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Tesla Would Be Proud: Wireless Charging For Electric Cars Gets Closer To Reality 176

Posted by timothy
from the get-amped dept.
curtwoodward writes "For some reason, we're still plugging in electric-powered devices like a bunch of savages. But technology developed at MIT could soon make that a thing of the past, at least for hybrid cars. A small Boston-area company, WiTricity, is a key part of Toyota's growing experiment with wireless charging tech---something the world's largest car maker says it will start seriously testing in the U.S., Japan and Europe next year. The system works by converting AC to a higher frequency and voltage and sending it to a receiver that resonates at the same frequency, making it possible to transfer the power safely via magnetic field. Intel and Foxconn are also investors, and you might see them license the tech soon as well."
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Tesla Would Be Proud: Wireless Charging For Electric Cars Gets Closer To Reality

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  • by bobbied (2522392) on Thursday December 05, 2013 @01:03PM (#45609063)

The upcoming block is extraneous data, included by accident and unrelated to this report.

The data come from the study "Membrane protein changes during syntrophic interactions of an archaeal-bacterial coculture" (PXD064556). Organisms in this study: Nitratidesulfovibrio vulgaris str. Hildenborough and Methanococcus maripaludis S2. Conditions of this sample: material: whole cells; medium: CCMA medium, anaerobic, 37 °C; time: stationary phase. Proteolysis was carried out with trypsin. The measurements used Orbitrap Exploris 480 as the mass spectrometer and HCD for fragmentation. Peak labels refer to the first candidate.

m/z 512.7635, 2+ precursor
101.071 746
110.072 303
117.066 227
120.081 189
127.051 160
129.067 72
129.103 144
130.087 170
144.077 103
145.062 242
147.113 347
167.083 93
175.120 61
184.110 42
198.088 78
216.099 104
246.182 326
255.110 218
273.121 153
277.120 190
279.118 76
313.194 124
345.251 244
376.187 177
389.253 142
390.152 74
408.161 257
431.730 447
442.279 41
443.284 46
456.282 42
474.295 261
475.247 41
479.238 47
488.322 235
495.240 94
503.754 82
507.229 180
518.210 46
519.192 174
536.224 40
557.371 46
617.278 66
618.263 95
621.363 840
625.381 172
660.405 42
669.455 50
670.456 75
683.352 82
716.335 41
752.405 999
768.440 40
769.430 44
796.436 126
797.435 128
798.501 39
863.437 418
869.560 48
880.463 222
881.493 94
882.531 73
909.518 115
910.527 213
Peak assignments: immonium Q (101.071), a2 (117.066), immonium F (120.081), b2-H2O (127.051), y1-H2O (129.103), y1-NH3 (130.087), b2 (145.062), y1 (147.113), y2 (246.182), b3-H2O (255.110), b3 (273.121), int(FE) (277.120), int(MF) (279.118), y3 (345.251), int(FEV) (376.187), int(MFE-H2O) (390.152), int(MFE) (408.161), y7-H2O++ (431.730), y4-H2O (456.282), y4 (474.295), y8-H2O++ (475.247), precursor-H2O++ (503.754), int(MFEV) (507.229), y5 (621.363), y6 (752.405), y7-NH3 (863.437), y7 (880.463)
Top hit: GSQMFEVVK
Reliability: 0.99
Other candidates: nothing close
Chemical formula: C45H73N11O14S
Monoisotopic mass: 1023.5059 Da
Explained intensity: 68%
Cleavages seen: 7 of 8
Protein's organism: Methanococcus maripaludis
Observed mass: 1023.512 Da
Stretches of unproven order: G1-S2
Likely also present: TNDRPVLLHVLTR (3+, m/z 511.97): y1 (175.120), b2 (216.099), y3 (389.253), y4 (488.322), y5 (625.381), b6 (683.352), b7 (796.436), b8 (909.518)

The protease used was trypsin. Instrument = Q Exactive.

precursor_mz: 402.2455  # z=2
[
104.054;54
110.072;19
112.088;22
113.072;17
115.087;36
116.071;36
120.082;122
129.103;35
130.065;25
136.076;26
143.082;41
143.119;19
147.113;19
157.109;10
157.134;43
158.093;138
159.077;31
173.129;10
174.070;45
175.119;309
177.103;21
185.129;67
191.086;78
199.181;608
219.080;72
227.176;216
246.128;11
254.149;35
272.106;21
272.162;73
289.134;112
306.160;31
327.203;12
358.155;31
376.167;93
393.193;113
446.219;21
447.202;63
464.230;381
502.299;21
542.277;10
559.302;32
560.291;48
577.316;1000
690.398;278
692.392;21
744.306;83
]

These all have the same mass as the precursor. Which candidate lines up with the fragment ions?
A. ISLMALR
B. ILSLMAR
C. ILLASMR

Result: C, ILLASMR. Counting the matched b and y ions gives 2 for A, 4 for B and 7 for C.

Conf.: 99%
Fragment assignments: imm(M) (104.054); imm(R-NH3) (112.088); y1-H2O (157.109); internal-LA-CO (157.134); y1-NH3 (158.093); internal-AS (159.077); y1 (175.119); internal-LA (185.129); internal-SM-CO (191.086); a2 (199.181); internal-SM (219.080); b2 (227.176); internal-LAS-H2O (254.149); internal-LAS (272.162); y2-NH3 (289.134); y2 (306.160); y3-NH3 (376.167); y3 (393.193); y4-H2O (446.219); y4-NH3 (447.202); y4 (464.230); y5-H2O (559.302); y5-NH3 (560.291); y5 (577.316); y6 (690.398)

Gee folks, the laws of physics pretty much govern how "wireless" transmission of energy works. Using magnetic fields to transfer power from here to there is not new, we've been doing it long before Edison and Westinghouse where fighting it out over AC verses DC over 100 years ago. Westinghouse used "transformers" way back then so transferring power from one coil of wire to another though a magnetic field is not new.

    But they are using a different frequency! That's new right? Not so fast... Designers have been using higher frequencies in transformers for a long time now. Aircraft have routinely used 400 Cycle power systems so designers could use smaller (and lighter) transformers since before WWII. Further, we now routinely use frequencies in the Kilohertz in switching power supplies for the same reason. More efficiency, smaller size and weight by using higher frequencies.

    But they really haven't solved anything or come up with anything new. They will suffer efficiency losses because their magnetic flux coupling is weak due to the distances involved, they will suffer from limited ability to transfer power because the maximum flux density of air is pretty low, and they will have to add significant weight to the cars being charged by adding large coils of wire with many turns to them.

    Nothing new to see here..

  • by Anonymous Coward on Thursday December 05, 2013 @01:42PM (#45609607)

    YOU aren't familiar with the difference between power transfer by way of magnetic induction, and power transfer by way of *resonant* magnetic induction, so THEY haven't done anything new. :sigh:

    There's a TED Talk where the prototype-level version of this technology was demoed. It's a few years old at this stage. It doesn't require minute distances, it has lower power losses than your typical 'wall wart' AC/DC converter, and transfer efficiency doesn't drop off with the square of the range.

Whenever people agree with me, I always think I must be wrong. - Oscar Wilde